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Route 71 Construction 'Like Living in a Nightmare'

Nov 19, 2015 08:21PM ● Published by Steven Jack

Alexandra Lestina's home at 259 Calumet sits in the heart of the Route 71 construction zone.

Alexandra Lestina has had enough. 

The 16-year resident of 259 Calumet St. in Oswego has for the past three years endured what she says has been an onslaught of dust, debris, raw sewage and noise from the $21 million widening of Route 71. You see, Lestina’s home is in the heart of the construction zone and sits just feet from the massive piles of dirt that have been a year-long constant on the southeast corner of Route 71 and Plainfield Road. 

Two large piles of dirt sit just feet from Lestina's backyard.

Over the course of the past year alone, Lestina has called Oswego Police to her home on four separate occasions to report late-night working hours and excessive construction noise. According to Oswego Police reports, Lestina has been told that IDOT has permits to conduct late and overnight work. She's also called the Illinois Department of Transportation, contractors and the village of Oswego, and she says no one will listen.

Lestina said she reached her breaking point this past weekend when crews were sawing concrete at 1:30 a.m. and then ripped up a portion of an elderly neighbor’s driveway without warning. A friend of the man's daughter, Amber Stark, got his vehicle stuck Monday morning in the ditch created by the driveway work.

“This has got to stop today,” Lestina said this week. “This has been like a living nightmare. I’m 44, and I feel like I’m 60. I can’t even function anymore. This situation is no longer livable.”

Lestina said her problems began in 2012 when crews were moving a nearby underground pipe, and it burst, filling her basement with 3 feet of raw sewage. She, her husband and three children were moved into a hotel in Naperville for a month, creating an hour-long commute to their schools in Oswego. The family was then moved into a Montgomery rental home for another eight months as $130,000 in repairs were made to the home. 

Since construction actually began to widen the road, Lestina said her home constantly shakes, is covered in dirt and has forced her children to not be able to play outside. Despite what seems like a mountain of problems, Lestina said her biggest issue all along has been the lack of communication from contractors and the Illinois Department of Transportation, which is overseeing the project.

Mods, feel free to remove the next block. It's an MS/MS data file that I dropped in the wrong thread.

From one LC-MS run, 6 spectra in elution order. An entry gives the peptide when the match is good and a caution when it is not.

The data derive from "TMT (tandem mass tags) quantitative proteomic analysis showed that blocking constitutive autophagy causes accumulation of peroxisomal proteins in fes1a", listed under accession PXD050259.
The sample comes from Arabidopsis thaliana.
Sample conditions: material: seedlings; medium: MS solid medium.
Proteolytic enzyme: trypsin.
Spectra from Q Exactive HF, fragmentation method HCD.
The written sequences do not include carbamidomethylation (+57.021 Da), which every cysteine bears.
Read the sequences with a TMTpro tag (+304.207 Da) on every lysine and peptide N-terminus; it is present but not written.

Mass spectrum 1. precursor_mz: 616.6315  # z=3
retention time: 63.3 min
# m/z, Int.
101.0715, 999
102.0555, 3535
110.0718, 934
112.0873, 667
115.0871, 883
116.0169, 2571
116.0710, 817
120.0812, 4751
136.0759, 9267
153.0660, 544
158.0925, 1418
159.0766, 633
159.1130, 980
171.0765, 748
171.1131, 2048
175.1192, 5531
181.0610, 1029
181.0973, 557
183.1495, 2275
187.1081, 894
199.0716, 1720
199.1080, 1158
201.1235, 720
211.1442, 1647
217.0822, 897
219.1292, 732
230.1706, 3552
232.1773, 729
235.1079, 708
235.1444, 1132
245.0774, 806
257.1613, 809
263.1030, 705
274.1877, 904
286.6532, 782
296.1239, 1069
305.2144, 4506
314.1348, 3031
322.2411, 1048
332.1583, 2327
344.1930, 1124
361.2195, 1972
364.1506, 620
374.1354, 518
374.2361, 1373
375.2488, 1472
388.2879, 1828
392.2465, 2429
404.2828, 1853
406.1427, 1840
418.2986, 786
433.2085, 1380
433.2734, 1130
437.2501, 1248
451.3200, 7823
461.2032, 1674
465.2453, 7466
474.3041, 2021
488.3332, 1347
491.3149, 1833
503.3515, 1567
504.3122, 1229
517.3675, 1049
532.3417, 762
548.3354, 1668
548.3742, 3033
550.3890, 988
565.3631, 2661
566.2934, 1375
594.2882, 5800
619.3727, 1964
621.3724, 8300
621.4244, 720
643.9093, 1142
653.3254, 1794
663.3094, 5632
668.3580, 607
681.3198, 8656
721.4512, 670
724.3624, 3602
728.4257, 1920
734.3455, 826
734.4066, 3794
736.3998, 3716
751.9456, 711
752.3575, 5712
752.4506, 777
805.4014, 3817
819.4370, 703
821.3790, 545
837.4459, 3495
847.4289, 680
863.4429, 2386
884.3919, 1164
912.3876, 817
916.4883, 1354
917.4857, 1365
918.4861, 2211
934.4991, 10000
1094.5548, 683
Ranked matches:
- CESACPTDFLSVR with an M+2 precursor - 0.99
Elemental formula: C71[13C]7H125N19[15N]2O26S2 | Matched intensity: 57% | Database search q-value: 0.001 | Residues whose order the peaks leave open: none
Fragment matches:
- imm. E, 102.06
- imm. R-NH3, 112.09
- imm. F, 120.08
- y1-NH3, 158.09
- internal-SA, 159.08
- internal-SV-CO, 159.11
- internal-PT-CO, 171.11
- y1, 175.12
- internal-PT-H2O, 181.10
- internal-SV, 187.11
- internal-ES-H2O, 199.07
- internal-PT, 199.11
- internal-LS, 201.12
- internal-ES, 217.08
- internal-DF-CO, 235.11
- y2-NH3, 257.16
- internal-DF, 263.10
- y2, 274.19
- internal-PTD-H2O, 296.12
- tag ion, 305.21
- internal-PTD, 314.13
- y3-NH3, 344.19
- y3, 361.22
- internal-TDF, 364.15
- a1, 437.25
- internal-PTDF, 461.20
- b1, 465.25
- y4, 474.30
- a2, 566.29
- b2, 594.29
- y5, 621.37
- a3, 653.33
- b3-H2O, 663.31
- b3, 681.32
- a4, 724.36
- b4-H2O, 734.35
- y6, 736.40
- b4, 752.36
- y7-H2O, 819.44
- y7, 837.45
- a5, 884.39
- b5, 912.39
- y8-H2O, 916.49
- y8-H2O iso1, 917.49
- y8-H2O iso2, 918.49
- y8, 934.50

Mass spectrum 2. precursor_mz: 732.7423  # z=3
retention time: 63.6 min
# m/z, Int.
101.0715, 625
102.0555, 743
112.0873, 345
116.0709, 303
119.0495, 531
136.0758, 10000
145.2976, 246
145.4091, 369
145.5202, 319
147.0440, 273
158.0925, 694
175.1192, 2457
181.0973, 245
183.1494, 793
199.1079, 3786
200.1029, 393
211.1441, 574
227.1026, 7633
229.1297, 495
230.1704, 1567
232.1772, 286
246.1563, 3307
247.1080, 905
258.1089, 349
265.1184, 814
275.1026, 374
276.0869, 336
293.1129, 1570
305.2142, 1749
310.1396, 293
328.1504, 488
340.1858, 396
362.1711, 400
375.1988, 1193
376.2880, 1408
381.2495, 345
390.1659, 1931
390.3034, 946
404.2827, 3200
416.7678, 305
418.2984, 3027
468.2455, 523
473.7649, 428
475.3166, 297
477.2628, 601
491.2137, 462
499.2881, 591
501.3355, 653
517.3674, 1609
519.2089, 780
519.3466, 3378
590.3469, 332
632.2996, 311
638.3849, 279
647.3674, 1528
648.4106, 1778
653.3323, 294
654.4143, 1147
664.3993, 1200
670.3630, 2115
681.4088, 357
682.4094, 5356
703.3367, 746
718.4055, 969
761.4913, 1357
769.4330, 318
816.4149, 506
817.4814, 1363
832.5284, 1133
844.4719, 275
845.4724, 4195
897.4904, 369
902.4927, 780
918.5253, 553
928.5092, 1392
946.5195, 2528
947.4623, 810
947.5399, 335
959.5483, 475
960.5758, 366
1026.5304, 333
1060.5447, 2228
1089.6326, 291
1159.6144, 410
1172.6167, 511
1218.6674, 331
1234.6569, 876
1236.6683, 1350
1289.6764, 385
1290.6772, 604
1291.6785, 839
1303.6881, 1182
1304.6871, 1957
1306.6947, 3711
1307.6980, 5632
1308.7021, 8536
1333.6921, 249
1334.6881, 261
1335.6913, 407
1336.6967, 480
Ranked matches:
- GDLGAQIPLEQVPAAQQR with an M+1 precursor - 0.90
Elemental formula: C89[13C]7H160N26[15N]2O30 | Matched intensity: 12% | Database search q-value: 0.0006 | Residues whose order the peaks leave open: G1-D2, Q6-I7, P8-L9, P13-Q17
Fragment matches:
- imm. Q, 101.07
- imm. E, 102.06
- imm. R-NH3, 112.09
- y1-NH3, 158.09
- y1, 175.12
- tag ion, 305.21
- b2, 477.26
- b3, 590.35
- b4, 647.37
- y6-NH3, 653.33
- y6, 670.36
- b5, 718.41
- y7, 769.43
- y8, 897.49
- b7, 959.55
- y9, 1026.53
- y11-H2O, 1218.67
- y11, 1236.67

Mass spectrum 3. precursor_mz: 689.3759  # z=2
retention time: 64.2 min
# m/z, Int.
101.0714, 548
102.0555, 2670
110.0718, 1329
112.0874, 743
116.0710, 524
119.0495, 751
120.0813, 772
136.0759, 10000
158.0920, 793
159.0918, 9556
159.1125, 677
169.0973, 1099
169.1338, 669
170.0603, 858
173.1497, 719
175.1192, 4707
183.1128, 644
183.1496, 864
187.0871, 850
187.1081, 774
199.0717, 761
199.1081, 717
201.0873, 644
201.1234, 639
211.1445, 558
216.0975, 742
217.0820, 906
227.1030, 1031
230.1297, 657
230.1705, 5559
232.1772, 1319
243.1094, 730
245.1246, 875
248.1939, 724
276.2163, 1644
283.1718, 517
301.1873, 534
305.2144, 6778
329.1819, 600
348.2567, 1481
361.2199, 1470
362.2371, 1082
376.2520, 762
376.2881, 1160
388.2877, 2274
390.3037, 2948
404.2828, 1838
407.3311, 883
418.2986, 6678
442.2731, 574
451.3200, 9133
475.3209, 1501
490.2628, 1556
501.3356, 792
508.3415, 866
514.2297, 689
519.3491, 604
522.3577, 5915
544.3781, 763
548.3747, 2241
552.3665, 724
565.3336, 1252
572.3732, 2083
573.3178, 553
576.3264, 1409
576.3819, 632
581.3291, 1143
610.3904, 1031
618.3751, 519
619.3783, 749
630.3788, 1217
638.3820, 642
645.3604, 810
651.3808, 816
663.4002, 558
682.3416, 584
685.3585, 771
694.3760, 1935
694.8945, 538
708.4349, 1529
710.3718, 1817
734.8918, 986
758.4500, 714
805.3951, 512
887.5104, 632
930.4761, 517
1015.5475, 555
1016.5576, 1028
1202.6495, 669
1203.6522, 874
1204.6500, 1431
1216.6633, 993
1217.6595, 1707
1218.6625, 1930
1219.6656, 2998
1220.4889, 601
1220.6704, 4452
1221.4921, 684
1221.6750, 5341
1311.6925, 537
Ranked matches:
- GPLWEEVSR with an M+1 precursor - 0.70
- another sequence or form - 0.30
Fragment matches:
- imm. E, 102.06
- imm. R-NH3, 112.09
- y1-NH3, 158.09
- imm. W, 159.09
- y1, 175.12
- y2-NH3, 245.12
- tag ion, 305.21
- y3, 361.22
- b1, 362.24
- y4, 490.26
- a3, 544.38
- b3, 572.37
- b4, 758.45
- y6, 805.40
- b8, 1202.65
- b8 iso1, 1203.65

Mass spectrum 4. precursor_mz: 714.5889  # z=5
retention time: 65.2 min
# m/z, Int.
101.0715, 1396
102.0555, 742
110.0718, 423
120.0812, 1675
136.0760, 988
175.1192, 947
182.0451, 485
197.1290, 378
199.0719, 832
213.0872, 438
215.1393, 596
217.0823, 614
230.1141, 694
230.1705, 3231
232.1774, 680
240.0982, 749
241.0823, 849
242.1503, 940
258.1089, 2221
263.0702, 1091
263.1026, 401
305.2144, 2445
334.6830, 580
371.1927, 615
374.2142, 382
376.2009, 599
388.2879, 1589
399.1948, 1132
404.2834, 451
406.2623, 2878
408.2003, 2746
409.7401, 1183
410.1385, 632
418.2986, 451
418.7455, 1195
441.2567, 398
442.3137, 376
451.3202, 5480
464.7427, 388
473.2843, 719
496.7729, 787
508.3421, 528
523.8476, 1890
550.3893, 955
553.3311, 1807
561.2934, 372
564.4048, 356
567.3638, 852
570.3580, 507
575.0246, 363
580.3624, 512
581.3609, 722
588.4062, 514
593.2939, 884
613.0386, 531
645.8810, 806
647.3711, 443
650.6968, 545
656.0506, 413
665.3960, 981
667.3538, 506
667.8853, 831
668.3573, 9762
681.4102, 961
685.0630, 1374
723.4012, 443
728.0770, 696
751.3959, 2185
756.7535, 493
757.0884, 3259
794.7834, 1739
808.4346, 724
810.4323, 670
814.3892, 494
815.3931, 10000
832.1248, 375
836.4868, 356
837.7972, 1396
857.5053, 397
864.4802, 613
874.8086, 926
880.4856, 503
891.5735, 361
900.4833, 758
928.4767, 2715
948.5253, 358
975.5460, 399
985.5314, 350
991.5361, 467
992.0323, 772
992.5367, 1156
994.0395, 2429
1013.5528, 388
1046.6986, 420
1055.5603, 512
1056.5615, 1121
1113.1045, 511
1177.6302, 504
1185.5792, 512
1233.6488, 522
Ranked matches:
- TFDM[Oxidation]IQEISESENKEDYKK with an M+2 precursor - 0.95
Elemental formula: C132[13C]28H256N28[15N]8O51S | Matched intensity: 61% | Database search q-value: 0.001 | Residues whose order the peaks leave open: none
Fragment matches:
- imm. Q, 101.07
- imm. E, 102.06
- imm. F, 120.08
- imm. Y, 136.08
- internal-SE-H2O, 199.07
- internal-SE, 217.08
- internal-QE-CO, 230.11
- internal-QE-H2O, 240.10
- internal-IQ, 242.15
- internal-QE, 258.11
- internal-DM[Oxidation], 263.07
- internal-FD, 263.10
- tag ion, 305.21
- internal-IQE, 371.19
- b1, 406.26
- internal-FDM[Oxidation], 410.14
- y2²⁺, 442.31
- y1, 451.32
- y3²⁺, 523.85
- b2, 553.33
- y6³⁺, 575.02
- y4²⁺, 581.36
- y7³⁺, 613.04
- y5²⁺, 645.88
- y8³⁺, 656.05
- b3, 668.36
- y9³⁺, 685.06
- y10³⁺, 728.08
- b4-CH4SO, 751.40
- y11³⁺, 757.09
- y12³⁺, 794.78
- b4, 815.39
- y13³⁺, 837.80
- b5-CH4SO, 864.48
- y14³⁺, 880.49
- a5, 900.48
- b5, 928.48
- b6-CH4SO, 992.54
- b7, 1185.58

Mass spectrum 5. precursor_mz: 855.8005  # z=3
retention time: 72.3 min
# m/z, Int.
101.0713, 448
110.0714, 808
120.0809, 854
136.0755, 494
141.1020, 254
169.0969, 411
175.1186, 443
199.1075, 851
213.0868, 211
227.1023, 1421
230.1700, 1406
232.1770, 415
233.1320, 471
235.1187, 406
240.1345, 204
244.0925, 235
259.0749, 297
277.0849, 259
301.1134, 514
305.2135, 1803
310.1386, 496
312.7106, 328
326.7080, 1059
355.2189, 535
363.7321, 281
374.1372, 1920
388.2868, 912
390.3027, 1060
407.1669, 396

A friend of neighbor Amber Stark got his car stuck in a ditch created after a portion of the driveway was torn up this week.

“I have made a million phone calls and no one has ever done anything or told me anything,” she said. “IDOT has done nothing to help this situation … ever. Everyone just passes the buck.”

IDOT spokesman Guy Tridgell, would not discuss issues with individual residents, however he did answer several questions sent via email this week. Regarding excessive noise at all hours, Tridgell said the village of Oswego has waived its existing noise restrictions for the duration of the project. 

Oswego’s Public Works Director Jennifer Hughes confirmed that fact this week, saying the Village Board voted to do so in 2011 when the project was in the planning stages. And while Lestina says she very rarely receives updates form IDOT regarding activity near her home, Hughes is in regular contact with the state and passes on all resident complaints directly to IDOT's resident project engineer.

“I get it,” Hughes said. “She’s right on top of a really large construction zone. This area’s been under construction for a really long time, and it’s dirty and noisy. I understand their frustration. We try to work with everyone the best we can.” 

Hughes also addressed the early morning concrete sawing that Lestina called police about last week. She said to prevent cracking, lines in the concrete must be cut during a given timeframe from when it is poured. Unfortunately that timeframe happens to occur in the middle of the night, Hughes said. 

“Part of the issue is that IDOT really places very few restrictions on how and when contractors can work,” she said. “They are mostly concerned with whether the project is being completed on time and on budget.”

Hughes said once the concrete is completely poured in the two eastbound lanes, she would hope that the dirt hills near Lestina’s home and the rock crushing operation across Route 71 will be closed. When that might be, Hughes said, is hard to tell. 

“It really depends on the weather and how much can be done before winter gets here,” she said.

When asked when the dirt piles and rock crushing operation might close, Tridgell could provide no timeline.

"This is something that the contractor needs to complete this work," he said. "It will be removed prior to the finish of the project."

And when will the end finally be here?

"We expect to be finished next fall," Tridgell said.

That's  not soon enough as far as Lestina concerned, and is of little comfort.

“I would sell this home in a heartbeat, but who would buy it?” she asked. 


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